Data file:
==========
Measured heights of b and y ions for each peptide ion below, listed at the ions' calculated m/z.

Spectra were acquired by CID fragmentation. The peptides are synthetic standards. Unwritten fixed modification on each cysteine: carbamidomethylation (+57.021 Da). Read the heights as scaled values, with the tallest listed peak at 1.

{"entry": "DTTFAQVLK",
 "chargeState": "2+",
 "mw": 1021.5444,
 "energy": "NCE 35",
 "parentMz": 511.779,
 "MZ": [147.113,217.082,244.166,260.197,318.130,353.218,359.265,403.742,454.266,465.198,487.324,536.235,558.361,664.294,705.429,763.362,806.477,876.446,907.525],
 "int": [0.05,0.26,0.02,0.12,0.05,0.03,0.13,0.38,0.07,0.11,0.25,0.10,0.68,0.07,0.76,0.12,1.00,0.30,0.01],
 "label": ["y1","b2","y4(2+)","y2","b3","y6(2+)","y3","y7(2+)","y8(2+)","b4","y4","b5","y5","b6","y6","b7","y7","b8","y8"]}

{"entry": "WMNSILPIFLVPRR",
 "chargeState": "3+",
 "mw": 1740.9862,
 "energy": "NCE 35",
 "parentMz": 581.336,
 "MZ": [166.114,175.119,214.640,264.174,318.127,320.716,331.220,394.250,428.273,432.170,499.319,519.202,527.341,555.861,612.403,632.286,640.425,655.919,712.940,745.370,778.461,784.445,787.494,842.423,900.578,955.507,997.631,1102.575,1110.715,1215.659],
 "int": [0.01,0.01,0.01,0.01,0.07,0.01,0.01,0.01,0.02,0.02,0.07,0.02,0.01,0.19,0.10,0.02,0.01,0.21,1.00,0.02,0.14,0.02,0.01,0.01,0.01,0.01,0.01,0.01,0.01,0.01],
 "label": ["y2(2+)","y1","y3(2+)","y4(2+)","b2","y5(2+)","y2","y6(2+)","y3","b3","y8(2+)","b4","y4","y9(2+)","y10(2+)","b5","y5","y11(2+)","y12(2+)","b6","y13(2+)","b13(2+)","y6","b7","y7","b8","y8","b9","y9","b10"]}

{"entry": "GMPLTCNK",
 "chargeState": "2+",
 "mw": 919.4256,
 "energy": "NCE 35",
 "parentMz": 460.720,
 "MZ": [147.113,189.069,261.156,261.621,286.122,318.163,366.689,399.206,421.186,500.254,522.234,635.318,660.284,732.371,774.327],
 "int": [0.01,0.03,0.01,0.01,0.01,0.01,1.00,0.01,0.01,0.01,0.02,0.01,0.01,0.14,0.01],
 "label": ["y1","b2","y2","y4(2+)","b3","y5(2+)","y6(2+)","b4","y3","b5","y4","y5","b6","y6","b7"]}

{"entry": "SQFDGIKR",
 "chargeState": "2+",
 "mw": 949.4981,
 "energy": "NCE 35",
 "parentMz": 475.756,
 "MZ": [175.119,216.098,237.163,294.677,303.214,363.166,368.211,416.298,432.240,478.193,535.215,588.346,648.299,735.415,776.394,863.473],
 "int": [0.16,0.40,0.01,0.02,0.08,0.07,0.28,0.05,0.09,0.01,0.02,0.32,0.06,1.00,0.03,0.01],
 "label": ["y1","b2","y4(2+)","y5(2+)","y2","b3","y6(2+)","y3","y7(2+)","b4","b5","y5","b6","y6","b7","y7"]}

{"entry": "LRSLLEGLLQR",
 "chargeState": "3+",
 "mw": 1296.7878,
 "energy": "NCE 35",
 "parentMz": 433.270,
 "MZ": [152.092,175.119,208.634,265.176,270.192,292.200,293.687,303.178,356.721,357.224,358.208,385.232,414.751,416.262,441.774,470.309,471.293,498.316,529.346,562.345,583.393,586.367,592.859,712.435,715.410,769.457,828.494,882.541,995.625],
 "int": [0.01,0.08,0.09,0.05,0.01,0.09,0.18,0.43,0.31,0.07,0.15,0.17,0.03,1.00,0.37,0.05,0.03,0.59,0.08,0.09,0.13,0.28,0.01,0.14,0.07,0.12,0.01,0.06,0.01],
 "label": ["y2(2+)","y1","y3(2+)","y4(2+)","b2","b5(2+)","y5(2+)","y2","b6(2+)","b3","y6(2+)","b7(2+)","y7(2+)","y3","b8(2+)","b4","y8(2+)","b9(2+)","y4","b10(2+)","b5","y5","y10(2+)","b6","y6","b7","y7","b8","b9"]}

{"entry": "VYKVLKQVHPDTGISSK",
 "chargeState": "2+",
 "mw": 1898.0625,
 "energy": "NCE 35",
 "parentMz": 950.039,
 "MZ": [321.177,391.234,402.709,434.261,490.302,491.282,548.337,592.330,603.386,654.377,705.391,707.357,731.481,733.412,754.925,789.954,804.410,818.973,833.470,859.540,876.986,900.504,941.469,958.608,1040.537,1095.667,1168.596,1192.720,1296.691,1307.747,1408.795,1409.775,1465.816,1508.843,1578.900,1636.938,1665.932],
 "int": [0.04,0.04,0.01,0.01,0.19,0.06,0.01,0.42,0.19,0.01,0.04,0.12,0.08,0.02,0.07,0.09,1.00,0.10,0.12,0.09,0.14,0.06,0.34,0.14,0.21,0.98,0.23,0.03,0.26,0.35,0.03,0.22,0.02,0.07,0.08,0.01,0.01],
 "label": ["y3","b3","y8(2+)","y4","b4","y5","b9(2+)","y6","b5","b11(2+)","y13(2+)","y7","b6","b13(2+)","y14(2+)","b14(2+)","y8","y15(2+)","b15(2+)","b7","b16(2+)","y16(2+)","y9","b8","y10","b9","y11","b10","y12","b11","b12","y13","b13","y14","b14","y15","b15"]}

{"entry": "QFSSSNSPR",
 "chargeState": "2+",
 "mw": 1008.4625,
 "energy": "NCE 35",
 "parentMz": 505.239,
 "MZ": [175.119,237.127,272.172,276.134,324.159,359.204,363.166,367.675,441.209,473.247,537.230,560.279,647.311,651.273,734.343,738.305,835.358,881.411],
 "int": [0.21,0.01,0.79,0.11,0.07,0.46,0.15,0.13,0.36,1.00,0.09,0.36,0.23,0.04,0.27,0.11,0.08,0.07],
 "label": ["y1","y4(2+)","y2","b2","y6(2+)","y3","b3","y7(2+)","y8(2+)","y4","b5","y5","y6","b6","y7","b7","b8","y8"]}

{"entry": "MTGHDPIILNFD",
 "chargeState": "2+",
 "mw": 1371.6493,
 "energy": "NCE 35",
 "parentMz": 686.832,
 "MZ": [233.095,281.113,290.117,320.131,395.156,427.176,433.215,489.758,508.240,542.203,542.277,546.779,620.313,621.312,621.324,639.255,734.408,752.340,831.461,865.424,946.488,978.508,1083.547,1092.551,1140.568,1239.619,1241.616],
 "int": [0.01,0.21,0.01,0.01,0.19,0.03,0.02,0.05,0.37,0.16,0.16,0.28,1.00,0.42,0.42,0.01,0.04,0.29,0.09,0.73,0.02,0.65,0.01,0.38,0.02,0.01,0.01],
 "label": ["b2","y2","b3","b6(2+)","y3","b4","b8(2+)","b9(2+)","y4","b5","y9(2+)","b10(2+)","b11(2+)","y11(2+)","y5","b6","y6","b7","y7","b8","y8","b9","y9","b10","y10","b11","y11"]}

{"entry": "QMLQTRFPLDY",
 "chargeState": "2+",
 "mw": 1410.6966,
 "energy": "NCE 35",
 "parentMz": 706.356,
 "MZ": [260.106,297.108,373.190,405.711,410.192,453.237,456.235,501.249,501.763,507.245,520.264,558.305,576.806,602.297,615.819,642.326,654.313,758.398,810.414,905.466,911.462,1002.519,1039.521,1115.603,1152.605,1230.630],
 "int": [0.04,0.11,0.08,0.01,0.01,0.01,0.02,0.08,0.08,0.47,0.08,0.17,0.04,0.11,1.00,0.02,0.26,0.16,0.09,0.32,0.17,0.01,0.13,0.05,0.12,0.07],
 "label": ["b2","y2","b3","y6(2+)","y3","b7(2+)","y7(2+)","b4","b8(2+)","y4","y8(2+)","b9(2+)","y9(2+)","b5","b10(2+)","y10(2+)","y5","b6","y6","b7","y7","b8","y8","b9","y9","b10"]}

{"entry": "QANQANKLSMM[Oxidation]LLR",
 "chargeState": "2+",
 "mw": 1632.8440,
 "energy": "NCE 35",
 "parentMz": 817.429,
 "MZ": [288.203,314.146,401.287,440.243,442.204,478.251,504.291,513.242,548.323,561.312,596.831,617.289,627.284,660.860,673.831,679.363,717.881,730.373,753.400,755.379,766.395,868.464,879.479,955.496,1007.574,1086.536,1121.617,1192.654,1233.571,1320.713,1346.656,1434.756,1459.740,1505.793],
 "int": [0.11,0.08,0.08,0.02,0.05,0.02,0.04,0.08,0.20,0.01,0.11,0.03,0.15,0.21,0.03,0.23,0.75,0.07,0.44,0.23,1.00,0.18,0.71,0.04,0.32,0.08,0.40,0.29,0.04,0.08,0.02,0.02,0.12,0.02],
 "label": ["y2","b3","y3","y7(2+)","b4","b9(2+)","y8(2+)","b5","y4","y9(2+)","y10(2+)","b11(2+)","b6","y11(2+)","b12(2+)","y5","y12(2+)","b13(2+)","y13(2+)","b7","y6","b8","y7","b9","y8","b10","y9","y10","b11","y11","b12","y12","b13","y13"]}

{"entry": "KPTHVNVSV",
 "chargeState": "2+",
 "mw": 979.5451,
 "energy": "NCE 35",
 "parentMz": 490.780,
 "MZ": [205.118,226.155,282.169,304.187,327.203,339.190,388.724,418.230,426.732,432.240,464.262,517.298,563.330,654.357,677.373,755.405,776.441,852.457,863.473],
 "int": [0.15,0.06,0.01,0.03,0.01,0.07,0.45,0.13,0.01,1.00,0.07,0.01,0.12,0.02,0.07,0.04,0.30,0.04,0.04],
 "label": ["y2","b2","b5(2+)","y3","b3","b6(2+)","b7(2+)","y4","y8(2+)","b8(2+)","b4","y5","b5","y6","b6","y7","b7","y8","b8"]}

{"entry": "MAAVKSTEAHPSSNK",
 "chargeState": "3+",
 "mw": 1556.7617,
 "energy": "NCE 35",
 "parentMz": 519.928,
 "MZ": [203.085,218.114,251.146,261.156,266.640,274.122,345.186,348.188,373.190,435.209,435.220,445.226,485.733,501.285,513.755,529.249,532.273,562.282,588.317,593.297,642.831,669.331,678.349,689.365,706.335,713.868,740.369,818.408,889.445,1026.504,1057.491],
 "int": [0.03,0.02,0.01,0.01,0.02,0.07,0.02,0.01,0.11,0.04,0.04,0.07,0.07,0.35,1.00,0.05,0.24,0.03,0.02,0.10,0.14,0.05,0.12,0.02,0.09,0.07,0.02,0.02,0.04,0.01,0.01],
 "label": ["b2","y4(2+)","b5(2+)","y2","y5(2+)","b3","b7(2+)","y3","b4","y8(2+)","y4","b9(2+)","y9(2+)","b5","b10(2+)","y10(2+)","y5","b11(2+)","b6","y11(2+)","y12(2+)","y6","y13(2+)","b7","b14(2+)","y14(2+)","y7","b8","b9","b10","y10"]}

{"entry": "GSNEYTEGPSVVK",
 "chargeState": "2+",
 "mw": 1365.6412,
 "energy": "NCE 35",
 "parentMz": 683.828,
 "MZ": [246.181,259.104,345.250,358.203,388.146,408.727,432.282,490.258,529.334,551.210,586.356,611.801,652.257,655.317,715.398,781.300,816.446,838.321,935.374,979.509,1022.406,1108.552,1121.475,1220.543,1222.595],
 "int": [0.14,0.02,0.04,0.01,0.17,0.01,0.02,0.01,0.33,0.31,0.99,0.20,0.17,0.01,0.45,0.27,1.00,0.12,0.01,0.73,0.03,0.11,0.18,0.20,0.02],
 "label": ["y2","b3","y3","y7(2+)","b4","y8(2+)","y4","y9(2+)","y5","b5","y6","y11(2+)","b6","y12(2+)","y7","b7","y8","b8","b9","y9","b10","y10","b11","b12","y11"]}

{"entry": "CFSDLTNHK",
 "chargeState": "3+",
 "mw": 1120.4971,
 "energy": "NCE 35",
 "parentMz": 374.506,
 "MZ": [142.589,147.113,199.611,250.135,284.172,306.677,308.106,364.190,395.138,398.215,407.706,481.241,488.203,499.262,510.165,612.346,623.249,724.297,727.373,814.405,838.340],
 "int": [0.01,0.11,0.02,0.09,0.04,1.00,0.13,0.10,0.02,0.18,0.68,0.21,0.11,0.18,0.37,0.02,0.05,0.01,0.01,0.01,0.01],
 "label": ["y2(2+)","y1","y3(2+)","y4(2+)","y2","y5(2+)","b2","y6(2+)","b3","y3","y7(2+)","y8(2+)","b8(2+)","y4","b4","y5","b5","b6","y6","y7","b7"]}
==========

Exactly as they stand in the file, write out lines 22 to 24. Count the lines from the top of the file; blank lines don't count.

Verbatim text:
 "energy": "NCE 35",
 "parentMz": 460.720,
 "MZ": [147.113,189.069,261.156,261.621,286.122,318.163,366.689,399.206,421.186,500.254,522.234,635.318,660.284,732.371,774.327],